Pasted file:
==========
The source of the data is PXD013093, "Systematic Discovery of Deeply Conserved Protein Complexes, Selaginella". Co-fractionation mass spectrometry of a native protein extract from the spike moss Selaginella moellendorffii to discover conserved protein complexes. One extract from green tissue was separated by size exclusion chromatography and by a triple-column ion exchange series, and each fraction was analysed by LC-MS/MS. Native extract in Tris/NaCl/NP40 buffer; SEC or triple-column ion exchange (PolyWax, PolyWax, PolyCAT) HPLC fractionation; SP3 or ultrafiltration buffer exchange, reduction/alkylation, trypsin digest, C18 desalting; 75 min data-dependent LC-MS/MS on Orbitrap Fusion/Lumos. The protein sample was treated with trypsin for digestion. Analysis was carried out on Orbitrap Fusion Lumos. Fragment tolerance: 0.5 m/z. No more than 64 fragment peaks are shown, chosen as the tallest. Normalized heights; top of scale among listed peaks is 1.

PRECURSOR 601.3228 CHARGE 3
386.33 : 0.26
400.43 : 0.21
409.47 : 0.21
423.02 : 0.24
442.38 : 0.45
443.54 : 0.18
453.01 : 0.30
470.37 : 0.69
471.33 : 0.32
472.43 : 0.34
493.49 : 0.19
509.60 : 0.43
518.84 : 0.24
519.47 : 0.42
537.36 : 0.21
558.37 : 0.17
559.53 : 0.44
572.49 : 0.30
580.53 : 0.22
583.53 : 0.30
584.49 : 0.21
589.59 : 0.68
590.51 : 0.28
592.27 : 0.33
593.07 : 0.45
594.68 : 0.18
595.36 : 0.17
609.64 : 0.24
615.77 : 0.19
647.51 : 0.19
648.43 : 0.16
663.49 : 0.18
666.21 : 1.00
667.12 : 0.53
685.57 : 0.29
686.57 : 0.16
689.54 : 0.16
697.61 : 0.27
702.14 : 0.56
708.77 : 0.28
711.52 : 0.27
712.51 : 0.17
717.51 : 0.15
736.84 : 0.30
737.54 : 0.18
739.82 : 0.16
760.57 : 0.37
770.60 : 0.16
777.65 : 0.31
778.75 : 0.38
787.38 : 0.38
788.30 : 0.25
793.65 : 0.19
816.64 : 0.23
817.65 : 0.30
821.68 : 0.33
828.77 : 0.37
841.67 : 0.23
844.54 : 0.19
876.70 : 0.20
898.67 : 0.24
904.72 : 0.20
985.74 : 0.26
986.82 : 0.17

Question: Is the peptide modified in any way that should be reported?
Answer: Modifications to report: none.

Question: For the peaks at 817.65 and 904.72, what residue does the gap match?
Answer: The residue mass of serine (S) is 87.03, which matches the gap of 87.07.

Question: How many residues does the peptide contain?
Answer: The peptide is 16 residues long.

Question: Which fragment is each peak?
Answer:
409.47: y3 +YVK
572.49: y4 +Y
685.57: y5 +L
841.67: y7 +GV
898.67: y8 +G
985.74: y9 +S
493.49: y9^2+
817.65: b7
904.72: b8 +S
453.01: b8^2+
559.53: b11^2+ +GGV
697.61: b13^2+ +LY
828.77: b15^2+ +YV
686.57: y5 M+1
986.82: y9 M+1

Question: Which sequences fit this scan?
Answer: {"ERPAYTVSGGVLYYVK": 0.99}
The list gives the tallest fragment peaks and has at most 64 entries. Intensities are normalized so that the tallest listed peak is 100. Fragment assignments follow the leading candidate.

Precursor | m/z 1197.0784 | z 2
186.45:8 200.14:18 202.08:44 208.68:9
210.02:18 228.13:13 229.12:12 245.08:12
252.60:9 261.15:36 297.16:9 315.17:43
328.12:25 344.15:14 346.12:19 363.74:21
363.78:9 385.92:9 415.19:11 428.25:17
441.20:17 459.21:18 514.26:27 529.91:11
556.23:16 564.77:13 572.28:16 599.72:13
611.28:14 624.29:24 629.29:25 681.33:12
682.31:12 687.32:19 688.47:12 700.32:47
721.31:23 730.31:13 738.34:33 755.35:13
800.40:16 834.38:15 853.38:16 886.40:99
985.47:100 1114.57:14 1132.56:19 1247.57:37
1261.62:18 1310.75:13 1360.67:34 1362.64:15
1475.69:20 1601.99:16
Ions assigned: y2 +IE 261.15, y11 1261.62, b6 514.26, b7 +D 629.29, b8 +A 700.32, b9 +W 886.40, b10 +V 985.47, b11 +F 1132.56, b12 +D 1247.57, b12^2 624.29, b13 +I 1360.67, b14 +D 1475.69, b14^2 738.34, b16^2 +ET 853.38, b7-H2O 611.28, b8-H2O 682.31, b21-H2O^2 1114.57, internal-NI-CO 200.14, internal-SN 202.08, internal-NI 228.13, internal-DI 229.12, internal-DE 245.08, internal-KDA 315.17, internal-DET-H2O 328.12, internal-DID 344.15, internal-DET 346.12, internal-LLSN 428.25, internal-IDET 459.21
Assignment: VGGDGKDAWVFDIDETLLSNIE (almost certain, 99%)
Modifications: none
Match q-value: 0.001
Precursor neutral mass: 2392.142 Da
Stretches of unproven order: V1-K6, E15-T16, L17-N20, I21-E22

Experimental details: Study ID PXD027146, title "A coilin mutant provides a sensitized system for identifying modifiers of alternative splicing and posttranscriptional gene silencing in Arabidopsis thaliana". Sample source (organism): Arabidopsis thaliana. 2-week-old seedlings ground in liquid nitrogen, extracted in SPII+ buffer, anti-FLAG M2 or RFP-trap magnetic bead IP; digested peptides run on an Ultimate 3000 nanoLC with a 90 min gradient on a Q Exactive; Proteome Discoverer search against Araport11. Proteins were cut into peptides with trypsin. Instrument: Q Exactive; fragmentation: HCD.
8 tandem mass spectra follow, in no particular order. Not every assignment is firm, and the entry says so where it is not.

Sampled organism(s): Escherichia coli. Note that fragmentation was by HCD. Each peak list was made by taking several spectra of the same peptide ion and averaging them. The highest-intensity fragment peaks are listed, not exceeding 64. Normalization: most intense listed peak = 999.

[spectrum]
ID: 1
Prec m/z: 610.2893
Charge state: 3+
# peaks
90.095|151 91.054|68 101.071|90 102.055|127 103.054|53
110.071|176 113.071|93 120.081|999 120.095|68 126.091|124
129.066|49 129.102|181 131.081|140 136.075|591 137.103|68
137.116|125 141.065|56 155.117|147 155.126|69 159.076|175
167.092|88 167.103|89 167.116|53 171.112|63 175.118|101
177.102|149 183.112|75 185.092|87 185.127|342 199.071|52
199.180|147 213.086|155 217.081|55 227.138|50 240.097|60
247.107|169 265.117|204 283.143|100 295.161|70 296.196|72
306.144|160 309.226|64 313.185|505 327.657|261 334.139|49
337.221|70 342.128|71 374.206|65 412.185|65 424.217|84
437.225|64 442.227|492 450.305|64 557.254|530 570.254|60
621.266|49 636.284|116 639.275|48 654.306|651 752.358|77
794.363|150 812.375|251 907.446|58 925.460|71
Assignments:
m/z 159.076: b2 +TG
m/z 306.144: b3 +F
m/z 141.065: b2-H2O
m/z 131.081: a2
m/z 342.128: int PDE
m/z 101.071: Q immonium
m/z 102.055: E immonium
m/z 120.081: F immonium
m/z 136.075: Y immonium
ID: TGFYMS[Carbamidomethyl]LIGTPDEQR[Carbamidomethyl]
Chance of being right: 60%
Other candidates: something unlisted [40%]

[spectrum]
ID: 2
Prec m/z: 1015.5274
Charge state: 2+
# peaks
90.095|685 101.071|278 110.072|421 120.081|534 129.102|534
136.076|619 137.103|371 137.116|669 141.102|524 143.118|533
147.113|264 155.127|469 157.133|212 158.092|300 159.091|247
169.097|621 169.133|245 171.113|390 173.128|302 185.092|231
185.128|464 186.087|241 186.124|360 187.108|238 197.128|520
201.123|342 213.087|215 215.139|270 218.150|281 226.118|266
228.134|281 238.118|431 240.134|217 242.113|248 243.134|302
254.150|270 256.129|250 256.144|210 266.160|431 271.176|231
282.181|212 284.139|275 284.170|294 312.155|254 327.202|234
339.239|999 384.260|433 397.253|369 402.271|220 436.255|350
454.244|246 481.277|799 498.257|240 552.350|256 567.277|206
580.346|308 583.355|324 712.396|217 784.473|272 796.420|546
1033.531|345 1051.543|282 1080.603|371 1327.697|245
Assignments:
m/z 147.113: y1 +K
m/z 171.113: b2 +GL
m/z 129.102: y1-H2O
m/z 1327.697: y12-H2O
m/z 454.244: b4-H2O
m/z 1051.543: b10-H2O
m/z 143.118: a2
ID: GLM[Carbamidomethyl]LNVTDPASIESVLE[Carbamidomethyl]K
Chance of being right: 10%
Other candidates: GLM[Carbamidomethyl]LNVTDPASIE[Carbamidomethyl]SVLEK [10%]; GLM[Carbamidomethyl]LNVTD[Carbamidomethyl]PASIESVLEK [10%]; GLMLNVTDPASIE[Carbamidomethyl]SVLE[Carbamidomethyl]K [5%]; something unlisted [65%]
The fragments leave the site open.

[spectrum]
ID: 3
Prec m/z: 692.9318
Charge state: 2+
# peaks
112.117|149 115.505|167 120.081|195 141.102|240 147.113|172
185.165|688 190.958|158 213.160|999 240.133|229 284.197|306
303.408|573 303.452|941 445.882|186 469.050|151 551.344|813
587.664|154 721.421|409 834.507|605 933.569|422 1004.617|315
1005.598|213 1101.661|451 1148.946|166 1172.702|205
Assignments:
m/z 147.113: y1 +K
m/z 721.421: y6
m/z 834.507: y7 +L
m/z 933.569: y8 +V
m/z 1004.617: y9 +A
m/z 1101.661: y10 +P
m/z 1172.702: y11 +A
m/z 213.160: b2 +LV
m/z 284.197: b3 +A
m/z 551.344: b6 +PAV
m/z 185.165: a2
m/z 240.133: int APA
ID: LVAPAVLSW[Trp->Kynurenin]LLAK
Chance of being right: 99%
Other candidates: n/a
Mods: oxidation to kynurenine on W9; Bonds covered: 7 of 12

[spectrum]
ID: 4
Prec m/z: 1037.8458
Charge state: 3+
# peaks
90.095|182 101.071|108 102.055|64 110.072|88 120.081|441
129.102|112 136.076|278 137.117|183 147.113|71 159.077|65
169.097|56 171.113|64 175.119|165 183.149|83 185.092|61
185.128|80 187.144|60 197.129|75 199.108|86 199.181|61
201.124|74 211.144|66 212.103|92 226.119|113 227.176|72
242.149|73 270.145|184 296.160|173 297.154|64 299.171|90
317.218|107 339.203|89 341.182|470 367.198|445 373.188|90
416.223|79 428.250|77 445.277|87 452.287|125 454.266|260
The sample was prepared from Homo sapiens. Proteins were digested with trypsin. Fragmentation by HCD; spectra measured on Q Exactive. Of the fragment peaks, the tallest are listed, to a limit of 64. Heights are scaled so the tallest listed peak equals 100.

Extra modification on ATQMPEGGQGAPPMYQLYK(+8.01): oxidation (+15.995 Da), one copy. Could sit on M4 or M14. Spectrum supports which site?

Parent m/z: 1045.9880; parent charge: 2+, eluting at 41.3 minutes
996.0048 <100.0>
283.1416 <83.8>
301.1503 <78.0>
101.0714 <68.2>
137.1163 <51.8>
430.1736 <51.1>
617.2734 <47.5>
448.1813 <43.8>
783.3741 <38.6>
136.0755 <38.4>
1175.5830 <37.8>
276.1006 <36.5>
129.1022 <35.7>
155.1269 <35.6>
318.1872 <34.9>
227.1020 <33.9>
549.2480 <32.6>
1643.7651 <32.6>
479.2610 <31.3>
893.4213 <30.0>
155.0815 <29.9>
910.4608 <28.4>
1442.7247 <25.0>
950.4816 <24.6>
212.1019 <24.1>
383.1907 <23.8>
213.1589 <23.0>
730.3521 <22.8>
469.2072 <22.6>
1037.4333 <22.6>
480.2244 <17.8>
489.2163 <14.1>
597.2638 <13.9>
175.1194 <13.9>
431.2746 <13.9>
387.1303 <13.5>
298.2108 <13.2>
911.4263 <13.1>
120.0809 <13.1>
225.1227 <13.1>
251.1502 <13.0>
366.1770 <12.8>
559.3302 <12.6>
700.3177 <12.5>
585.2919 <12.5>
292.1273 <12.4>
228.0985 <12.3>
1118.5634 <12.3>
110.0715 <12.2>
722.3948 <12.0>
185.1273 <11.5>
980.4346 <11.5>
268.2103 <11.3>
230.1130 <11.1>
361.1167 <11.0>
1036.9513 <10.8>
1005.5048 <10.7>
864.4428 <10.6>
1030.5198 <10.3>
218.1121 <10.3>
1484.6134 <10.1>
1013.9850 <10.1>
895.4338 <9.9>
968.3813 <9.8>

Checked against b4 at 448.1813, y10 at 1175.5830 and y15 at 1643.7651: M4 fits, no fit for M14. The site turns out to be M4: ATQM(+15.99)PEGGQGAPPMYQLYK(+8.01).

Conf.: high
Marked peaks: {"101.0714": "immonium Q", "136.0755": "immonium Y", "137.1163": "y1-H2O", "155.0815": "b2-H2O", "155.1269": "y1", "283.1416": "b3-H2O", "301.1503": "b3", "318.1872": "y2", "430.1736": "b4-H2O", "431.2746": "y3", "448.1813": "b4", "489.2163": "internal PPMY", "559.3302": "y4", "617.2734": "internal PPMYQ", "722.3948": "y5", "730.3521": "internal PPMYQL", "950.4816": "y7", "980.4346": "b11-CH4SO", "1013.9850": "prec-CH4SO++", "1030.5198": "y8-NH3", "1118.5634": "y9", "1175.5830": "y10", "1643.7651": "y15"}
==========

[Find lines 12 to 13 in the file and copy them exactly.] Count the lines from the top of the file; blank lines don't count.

472.43 : 0.34
493.49 : 0.19